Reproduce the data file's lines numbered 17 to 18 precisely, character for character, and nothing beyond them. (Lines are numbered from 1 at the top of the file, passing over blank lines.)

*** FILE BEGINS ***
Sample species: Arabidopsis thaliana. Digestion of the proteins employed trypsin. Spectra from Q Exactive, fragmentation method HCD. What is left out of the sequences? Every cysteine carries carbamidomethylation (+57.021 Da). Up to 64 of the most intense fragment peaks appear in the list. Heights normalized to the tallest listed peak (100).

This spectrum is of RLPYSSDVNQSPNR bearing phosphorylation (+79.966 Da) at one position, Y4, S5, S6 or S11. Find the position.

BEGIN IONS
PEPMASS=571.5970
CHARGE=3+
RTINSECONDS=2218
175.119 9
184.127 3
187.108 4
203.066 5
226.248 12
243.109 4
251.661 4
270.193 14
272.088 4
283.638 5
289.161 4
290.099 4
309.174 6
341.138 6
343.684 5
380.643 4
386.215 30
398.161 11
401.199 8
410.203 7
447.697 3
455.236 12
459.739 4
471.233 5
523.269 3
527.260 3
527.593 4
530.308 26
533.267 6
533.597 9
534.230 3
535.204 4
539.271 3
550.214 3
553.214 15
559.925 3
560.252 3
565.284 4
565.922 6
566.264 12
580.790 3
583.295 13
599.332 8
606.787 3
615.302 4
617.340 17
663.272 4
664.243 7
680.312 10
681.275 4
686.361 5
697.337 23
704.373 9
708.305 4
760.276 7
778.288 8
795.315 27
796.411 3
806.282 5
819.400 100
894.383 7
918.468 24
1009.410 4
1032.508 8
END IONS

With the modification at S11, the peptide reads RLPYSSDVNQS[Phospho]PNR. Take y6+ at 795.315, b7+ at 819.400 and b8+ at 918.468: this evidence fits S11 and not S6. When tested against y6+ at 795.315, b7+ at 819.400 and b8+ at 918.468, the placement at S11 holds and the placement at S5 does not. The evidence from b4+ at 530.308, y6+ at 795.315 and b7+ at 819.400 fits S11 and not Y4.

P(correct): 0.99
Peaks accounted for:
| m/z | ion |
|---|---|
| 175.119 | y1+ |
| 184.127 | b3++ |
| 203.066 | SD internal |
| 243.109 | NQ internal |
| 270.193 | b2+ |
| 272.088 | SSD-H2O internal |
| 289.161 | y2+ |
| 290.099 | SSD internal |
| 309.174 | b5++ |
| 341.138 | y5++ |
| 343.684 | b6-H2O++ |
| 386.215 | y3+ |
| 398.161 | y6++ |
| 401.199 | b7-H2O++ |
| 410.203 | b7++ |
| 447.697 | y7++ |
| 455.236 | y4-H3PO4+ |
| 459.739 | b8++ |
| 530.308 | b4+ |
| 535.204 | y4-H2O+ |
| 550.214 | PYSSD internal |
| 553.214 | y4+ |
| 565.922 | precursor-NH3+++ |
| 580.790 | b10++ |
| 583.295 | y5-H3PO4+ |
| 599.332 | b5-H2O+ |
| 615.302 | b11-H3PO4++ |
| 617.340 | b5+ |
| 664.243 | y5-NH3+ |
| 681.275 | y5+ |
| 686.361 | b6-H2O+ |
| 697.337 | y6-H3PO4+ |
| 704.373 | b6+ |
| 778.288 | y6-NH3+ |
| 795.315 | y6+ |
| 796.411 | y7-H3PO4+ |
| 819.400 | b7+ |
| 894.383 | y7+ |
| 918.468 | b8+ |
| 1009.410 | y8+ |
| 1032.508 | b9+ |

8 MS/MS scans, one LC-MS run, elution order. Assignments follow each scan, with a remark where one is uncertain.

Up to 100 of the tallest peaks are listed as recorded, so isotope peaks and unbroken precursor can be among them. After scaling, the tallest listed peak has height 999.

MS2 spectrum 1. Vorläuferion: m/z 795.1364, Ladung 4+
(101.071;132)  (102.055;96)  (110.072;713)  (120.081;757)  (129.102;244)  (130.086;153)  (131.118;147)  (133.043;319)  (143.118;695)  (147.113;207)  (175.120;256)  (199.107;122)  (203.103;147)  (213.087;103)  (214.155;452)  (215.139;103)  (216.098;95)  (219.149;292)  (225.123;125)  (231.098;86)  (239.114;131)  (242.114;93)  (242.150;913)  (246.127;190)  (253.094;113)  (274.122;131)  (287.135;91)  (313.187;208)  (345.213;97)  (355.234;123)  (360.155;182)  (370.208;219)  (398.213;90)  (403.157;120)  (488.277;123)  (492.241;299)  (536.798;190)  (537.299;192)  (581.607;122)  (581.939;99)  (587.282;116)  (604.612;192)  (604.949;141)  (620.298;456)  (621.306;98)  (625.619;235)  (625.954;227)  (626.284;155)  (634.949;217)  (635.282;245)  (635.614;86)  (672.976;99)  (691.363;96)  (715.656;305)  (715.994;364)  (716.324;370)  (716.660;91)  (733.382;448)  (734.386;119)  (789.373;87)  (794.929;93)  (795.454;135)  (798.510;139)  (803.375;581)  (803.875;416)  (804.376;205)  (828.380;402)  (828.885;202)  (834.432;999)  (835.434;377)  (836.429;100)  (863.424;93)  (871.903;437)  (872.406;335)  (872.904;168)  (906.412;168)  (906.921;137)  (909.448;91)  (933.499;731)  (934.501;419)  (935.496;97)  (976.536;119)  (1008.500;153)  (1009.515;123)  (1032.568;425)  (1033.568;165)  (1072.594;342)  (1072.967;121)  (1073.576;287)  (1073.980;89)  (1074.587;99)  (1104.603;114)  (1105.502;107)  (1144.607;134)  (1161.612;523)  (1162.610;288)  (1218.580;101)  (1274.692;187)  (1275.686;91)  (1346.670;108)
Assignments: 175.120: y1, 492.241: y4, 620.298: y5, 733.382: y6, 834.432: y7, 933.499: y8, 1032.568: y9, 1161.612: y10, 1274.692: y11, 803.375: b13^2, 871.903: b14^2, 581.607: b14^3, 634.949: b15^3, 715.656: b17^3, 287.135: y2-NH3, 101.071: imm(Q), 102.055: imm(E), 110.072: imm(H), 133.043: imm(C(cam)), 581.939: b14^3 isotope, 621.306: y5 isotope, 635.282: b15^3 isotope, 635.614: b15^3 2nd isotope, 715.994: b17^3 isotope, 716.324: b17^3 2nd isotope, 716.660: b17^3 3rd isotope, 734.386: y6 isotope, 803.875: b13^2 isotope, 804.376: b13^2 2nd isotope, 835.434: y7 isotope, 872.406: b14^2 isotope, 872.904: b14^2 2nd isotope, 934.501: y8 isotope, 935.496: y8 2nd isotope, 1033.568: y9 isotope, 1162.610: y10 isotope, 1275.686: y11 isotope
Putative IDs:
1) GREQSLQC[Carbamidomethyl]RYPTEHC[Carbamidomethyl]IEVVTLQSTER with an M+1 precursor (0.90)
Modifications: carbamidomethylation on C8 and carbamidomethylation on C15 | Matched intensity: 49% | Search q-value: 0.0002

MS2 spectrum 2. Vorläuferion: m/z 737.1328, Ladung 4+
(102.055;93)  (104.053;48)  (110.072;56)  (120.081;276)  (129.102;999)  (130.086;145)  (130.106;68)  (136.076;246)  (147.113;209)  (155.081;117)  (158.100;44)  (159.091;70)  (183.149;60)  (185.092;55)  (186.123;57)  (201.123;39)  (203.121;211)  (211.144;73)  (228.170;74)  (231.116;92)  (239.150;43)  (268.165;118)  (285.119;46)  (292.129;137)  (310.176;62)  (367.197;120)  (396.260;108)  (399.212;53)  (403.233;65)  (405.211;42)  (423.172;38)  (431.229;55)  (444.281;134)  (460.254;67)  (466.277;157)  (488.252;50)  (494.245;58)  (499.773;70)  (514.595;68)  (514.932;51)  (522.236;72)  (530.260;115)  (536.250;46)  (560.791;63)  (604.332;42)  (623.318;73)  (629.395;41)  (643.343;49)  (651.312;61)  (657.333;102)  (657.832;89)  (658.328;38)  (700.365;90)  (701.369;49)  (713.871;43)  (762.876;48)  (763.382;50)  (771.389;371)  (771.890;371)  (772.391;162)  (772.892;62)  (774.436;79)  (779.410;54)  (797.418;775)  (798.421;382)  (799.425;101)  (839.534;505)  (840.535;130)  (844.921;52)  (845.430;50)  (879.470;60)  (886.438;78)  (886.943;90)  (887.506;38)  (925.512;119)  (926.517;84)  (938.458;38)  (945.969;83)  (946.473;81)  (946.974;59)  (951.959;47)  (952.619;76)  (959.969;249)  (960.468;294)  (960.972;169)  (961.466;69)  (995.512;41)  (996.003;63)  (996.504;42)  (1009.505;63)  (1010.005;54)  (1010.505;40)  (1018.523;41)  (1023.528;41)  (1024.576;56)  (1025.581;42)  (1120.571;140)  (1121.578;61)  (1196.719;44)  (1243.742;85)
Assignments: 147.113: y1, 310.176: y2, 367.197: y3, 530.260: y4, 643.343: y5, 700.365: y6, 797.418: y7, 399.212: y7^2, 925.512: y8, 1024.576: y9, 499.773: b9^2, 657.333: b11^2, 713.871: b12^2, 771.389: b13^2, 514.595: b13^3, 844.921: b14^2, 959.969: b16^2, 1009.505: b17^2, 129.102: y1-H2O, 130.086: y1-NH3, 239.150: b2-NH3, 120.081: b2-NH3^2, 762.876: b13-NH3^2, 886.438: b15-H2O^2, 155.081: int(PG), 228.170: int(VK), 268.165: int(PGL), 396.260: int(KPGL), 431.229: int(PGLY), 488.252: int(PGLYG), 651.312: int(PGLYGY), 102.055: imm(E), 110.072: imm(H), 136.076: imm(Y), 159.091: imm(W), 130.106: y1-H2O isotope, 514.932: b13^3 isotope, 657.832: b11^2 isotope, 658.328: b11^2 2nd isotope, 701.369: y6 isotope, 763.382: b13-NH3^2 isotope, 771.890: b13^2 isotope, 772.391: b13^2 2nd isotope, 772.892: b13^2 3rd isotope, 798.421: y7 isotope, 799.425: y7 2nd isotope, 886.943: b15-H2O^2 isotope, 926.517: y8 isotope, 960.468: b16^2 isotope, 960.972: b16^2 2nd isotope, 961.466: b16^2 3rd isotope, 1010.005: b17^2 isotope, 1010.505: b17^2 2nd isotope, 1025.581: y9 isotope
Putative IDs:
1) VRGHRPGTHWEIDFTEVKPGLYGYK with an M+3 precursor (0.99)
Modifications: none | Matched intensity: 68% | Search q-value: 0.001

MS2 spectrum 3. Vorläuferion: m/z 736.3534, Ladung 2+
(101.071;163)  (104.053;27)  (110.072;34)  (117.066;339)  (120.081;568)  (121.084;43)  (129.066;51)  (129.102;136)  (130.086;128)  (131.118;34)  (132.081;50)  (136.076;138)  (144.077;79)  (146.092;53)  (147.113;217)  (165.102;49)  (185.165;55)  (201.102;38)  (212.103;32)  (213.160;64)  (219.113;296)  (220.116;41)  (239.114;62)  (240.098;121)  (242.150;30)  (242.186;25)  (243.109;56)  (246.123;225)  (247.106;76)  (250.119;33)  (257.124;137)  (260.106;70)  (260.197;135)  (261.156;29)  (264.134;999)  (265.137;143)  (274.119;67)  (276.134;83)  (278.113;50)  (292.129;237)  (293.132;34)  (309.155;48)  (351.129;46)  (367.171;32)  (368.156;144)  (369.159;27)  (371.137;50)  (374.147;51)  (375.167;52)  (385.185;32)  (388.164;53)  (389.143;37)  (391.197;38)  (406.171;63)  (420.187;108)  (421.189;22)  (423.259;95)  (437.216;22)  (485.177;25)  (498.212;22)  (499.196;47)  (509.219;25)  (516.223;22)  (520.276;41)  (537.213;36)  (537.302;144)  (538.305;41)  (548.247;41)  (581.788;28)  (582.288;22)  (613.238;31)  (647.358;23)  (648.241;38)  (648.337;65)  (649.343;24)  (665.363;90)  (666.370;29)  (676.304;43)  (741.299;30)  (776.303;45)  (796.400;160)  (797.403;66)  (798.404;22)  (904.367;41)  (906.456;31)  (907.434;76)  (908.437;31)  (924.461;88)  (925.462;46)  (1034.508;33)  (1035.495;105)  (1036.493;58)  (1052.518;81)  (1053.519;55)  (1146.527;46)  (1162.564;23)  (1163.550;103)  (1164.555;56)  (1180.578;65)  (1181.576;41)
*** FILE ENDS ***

289.161 4
290.099 4